Australian Fine Arts
The first published European depiction of Australian fauna occurred as early as 1593, when Speculum Orbis Terrae, a Latin geography of the known world, depicted a kangaroo on the tide page. Throughout the seventeenth and eighteenth centuries the Dutch, recording the topography of the coast of Western Australia, illustrated books with images of ‘New Holland’. When William Dampier’s famous books on his voyages were published in England in 1697 they included drawings of birds and fish. This tradition continued with the arrival, exploration and settlement of the east coast. Both French and English publishers were eager to show their readers images of the new continent, its inhabitants and its fauna and flora. Artists accompanied journeys of exploration, and both military officers and convicts were eager to draw and paint the new land. Prominent among these artists were John Glover, who lived and worked in Tasmania, and Conrad Martens, who painted superb watercolors of Sydney Harbor.
The discovery of gold in the middle of the nineteenth century was vital for the development of art in Australia. The wealth of the goldfields attracted vast numbers of people to Australia, including a number of distinguished artists. The most famous of these was Samuel Thomas Gill, whose sketches of life on the diggings are still admired, George Rowe, who became famous for his panoramas, Eugene von Guerard, Nicholas Chevalier and Louis Buvelot.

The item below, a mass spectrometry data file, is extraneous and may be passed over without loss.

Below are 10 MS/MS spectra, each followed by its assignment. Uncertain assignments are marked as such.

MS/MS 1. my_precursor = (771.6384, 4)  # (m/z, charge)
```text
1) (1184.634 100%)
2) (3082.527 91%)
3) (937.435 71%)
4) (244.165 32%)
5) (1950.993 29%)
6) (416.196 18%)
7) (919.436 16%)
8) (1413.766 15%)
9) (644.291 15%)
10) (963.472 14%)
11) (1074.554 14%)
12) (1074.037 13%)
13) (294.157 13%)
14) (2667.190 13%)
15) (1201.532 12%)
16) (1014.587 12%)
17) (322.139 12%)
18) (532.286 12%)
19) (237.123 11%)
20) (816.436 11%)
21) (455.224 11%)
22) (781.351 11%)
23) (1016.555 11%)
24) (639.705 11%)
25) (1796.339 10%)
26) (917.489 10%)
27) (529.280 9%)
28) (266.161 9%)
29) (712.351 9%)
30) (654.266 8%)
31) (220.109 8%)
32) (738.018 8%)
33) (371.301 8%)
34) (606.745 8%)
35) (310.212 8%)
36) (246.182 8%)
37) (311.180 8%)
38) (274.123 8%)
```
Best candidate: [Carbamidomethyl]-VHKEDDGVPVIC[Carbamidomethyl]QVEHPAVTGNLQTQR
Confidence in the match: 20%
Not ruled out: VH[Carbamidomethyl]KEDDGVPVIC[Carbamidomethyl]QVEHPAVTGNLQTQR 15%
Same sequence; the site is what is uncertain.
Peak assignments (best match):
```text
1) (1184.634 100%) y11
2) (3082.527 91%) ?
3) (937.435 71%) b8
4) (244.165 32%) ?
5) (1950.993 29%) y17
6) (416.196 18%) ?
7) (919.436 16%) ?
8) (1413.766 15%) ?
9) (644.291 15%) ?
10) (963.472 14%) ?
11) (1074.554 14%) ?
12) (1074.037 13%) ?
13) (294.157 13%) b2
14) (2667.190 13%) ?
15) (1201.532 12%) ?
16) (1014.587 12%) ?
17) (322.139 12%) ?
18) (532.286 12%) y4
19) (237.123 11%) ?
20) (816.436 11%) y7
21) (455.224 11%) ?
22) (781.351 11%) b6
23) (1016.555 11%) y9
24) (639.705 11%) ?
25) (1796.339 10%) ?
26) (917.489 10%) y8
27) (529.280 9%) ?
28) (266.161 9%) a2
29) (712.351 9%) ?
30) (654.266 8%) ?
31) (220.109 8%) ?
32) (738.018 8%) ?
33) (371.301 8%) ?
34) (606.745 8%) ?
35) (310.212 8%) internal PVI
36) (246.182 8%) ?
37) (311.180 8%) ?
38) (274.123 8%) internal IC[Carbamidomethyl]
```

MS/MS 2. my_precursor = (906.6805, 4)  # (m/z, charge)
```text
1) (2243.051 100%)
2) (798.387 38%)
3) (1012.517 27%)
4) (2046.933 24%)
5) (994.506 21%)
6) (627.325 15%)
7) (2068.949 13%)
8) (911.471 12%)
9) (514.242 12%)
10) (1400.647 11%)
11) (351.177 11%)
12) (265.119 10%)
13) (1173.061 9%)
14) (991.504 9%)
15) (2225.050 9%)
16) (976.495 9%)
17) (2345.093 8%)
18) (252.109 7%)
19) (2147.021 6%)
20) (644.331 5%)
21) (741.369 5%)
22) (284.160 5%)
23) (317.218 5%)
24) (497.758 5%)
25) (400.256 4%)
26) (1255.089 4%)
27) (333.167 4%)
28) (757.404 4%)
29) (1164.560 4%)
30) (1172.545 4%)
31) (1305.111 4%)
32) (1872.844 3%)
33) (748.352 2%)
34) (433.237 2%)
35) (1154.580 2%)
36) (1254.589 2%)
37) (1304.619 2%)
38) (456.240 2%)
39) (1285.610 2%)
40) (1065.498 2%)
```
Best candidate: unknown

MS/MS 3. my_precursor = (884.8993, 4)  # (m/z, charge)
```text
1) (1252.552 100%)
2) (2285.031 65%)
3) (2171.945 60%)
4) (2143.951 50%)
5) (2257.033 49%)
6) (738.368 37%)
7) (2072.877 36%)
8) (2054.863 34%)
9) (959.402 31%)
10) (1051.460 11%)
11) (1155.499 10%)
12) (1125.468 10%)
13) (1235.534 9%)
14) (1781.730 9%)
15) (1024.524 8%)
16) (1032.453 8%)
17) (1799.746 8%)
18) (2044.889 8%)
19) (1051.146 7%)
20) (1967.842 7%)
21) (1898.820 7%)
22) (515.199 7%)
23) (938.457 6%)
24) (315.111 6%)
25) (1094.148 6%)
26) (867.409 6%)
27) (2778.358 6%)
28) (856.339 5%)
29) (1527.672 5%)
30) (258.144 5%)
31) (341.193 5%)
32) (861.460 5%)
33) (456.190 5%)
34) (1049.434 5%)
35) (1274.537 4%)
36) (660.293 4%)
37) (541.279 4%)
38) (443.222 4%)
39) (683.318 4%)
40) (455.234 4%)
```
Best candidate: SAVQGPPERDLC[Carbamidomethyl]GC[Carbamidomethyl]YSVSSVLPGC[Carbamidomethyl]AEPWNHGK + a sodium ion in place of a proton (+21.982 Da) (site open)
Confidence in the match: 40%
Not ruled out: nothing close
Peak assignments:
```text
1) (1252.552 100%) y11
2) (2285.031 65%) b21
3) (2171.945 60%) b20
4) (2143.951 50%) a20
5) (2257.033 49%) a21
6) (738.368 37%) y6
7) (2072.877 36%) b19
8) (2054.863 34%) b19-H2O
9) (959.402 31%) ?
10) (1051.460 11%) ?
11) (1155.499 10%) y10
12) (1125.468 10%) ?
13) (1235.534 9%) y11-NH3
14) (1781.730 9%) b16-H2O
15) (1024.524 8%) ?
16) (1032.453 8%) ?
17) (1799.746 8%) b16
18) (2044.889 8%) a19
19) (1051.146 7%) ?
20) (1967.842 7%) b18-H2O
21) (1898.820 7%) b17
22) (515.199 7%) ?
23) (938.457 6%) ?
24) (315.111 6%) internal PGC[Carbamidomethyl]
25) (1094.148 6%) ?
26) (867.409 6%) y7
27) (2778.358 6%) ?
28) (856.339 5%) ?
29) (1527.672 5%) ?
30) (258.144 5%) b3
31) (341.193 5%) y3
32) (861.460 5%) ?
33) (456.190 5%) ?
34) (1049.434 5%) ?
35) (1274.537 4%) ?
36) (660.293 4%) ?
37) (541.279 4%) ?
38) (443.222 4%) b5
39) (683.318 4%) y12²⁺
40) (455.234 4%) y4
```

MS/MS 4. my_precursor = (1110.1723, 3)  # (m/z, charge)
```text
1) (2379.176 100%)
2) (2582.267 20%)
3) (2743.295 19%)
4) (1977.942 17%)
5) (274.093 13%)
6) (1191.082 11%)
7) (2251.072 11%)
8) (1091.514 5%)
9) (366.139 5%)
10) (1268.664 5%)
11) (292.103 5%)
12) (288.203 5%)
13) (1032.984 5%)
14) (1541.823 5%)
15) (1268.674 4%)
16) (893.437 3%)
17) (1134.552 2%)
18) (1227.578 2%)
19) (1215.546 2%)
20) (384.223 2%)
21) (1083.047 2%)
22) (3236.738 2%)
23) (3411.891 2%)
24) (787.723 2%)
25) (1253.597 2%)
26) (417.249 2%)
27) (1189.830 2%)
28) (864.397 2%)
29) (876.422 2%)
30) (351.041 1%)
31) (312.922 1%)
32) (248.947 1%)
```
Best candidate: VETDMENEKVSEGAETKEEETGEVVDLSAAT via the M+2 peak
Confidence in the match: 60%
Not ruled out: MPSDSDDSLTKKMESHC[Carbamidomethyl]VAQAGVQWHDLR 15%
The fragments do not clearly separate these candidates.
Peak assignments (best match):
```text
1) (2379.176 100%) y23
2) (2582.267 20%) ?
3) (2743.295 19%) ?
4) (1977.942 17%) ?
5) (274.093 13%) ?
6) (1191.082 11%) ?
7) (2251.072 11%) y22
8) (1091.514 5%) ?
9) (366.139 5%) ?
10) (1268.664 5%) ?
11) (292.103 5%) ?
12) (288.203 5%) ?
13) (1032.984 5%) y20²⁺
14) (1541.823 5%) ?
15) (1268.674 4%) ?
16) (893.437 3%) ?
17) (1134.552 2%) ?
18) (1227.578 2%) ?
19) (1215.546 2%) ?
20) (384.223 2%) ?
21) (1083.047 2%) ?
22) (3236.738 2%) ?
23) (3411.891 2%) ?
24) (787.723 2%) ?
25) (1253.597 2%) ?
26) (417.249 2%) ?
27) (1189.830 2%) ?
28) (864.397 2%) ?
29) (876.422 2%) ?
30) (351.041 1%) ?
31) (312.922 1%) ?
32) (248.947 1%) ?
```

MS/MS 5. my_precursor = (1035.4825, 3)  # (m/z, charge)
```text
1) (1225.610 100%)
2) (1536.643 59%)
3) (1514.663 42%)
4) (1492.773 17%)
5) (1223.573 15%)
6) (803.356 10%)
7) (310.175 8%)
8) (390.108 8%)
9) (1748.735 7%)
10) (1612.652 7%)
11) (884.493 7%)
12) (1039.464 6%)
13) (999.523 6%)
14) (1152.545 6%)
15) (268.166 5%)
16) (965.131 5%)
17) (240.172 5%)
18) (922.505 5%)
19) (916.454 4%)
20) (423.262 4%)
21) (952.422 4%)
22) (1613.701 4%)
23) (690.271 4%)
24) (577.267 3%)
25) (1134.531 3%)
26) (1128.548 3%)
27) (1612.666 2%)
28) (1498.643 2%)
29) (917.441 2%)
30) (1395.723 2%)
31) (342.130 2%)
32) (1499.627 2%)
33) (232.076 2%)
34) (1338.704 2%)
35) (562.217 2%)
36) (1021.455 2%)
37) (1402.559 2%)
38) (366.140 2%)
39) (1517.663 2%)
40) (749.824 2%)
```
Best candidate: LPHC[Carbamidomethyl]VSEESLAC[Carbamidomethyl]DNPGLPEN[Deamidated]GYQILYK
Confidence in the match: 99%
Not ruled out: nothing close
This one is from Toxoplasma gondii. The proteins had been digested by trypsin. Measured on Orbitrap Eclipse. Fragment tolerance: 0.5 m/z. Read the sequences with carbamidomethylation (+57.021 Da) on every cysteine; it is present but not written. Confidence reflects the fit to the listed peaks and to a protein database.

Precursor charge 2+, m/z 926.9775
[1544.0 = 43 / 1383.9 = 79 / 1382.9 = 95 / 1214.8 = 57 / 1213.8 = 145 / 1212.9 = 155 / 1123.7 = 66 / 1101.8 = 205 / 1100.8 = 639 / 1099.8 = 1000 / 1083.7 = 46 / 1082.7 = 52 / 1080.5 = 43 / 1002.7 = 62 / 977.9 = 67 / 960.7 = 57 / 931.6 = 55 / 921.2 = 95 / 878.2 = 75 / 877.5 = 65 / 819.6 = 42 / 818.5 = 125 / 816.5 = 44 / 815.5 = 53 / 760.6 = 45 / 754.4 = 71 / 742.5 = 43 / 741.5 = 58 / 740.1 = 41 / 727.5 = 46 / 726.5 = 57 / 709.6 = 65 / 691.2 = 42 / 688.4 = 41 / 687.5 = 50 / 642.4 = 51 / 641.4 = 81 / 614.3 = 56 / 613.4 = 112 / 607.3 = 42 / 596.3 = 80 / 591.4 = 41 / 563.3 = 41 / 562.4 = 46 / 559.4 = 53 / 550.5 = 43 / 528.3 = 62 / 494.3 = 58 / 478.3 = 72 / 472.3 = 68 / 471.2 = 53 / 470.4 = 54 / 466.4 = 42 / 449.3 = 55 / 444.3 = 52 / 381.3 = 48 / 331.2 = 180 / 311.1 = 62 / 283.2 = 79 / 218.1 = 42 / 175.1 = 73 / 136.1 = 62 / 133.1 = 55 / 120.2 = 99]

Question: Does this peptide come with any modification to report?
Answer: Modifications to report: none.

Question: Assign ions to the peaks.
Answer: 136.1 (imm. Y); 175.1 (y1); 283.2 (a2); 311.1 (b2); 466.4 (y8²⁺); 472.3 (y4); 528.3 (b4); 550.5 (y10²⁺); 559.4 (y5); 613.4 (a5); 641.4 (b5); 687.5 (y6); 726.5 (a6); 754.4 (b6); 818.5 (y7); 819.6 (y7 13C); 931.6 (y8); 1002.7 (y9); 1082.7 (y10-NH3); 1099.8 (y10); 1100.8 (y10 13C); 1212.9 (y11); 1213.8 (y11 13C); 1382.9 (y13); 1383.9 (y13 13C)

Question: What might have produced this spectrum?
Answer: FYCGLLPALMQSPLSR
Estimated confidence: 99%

Lionel Lindsay (1874-1961), brother of Norman, was an art critic as well as a watercolor painter and graphic artist in pen, etching and woodcut. This magazine cover is from 1913.
The chain of wealth which generated art on the goldfields led to the establishment of the National Gallery of Victoria in 1861. In the next two decades, other states, eager to keep up with Victoria, built their own galleries: the Tasmanian Museum and Art Gallery (1863), the Art Gallery of New South Wales (1874), the Art Gallery of South Australia (1879), the Art Gallery of Western Australia and the Queensland Art Gallery (both in 1895).
Towards the end of the century a small group of artists who became known as the Heidelberg School changed the face of Australian painting forever by establishing a new ‘way of seeing’ the Australian landscape in all its different light, color and forms. Tom Roberts and Frederick McCubbin set up an artists’ camp at Box Hill, near Melbourne, and painted ‘from life’, emphasizing the local palette, which included both the dazzling blues and gold which are so often seen in Roberts’ landscapes and the more subdued greys and greens of McCubbin’s bush themes. They emulated the French Impressionists’ methods of capturing the moment, but chose national themes. They were later joined by others, among them Charles Condor, Arthur Streeton and Louis Abrahams. While some artists portrayed idyllic landscapes and heroic workers (Shearing the Rams, by Tom Roberts, is one example of this), others showed a continuing anxiety about their place in a country still strange and sometimes hostile; this is evident in their titles (such as McCubbin’s The Lost Child, Down on his Luck and Bush Burial).
Around this time Australia also developed a fascination with sketching, etching and black and white newspaper and magazine illustration. The rise of the Bulletin and Smith’s Weekly, and the publication of the Picturesque Atlas of Australasia (all of which used etchings and sketches) saw artists such as David Low, Norman and Lionel Lindsay, Julian Ashton, Will Dyson and Phil May all establishing another great Australian art tradition.